“He’s a killer,” Ted said tightly. “He killed two people. This isn’t TV. Those people aren’t going to get up and go off to their dressing rooms to wait for the next take. They’re really dead. He killed them.’
“Soul killer!” Pig Pen hissed suddenly.
“Where the fuck do you think you get off?” Dick Keene asked. “All this just shakes the shit out of your tight little life, doesn’t it? You didn’t think anybody’d find out about you banging Sandy, did you? Or your mother. Ever think about her? You think you’re some kind of white knight. I’ll tell you what you are.
You’re a cocksucker. ”
“Witness! Witness!” Grace cried merrily, waving her hand. “Ted Jones buys girlie magazines. I’ve seen him in Ronnie’s Variety doing it.”
“Beat off much, Ted?” Harmon asked. He was smiling viciously.
“And you were a Star Scout,” Pat said dolorously.
Ted twitched from them like a bear that has been tied to a post for the villagers’ amusement. ” I don’t masturbate! ” he yelled.
“Right,” Corky said disgustedly.
“I bet you really stink in bed,” Sylvia said. She looked at Sandra. “Did he stink in bed?”
“We didn’t do it in bed,” Sandra said. “We were in a car. And it was over so quick . . . ”
“Yeah, that’s what I figured.”
“All right,” Ted said. His face was sweaty. He stood up. “I’m walking out of here. You’re all crazy. I’ll tell them . . . ” He stopped and added with a strange and touching irrelevancy, “I never meant what I said about my mother. ” He swal-lowed. “You can shoot me, Charlie, but you can’t stop me. I’m going out.”
I put the gun down on the blotter. “I have no intention of shooting you, Ted. But let me remind you that
you haven’t really done your duty.”
“That’s right,” Dick said, and after Ted had taken two steps toward the door, Dick came out of his seat, took two running steps of his own, and collared him. Ted’s face dissolved into utter amazement.
“Hey, Dick,” he said.
“Don’t you Dick me, you son of a bitch.”
Ted tried to give him an elbow in the belly, and then his arms were pinned be-hind him, one by Pat and one by George Yannick.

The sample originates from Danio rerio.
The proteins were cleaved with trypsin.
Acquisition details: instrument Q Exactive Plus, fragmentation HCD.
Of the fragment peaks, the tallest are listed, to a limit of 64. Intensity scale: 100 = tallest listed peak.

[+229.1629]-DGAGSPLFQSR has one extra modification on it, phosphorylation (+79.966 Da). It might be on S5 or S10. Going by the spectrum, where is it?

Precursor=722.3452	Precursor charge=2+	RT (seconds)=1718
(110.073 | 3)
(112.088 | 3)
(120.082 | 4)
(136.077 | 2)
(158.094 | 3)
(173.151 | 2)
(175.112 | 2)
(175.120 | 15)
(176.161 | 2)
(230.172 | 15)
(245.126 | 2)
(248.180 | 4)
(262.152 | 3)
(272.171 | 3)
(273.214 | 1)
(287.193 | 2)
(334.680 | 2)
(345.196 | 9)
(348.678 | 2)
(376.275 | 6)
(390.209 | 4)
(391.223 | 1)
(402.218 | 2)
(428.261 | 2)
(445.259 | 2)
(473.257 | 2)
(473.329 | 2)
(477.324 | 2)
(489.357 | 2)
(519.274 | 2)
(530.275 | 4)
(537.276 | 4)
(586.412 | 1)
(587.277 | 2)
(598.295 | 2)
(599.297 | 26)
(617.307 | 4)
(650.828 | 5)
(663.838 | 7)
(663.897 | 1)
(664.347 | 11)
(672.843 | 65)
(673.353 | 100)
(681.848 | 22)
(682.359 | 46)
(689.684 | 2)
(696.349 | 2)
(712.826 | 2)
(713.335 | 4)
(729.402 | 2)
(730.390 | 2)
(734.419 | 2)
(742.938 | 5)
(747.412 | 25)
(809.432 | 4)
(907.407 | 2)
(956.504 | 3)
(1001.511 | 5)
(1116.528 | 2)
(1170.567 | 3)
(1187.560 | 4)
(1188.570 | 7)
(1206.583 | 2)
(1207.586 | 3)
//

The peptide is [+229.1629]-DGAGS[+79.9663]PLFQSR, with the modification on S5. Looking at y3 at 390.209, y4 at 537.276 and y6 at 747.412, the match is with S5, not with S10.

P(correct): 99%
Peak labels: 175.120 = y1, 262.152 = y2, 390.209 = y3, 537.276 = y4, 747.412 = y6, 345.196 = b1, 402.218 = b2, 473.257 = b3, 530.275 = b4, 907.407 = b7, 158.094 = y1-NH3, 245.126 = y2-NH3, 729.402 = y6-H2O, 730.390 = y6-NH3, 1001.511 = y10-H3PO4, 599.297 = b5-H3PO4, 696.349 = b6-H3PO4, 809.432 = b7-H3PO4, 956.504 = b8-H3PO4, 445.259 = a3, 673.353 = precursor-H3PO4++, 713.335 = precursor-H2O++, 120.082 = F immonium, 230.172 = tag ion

Sandra Cross got slowly out of her seat and walked to him, demurely, like a girl on a country road.
Ted’s eyes were bulging, half-mad. I could taste what was com-ing, the way you can taste thunderheads before summer rain . . . and the hail that comes with it sometimes.
She stopped before him, and an expression of sly, mocking devotion crossed her face and was gone.
She put a hand out, touched the collar of his shirt. The muscles of his neck bunched as he jerked away from her. Dick and Pat and George held him like springs. She reached slowly inside the open collar of the khaki shirt and began to pull it open, popping the buttons. There was no sound in the room but the tiny, flat tic-tic as the buttons fell to the floor and rolled. He was wearing no undershirt. His flesh was bare and smooth. She moved as if to kiss it, and he spit in her face.
Pig Pen smiled from over Sandra’s shoulder, the grubby court jester with the king’s paramour. “I could put your eyes out,” he said. “Do you know that? Pop them out just like olives. Poink! Poink!”
“Let me go!Charlie, make them let me-”
“He cheats, ” Sarah Pasterne said loudly. “He always looks at my answer sheet in French. Always.”
Sandra stood before him, now looking down, a sweet, murmurous smile barely curving the bow of her lips. The first two fingers of her right hand touched the slick spittle on her cheek lightly.
“Here,” Billy Sawyer whispered. “Here’s something for you, handsome.” He crept up behind Ted on tippy-toe and suddenly pulled his hair.
“He cheats on the laps in gym, too,” Don said harshly. “You really quit foot-ball because you dint have no sauce, dintchoo?”
“Please,” Ted said. “Please, Charlie.” He had begun to grin oddly, and his eyeballs were shiny with tears.
Sylvia had joined the little circle around him. She might have been the one who goosed him, but I couldn’t really see.
They were moving around him in a slow kind of dance that was nearly beautiful. Fingers pinched and pulled, questions were asked, accusations made. Irma Bates pushed a ruler down the back of his pants.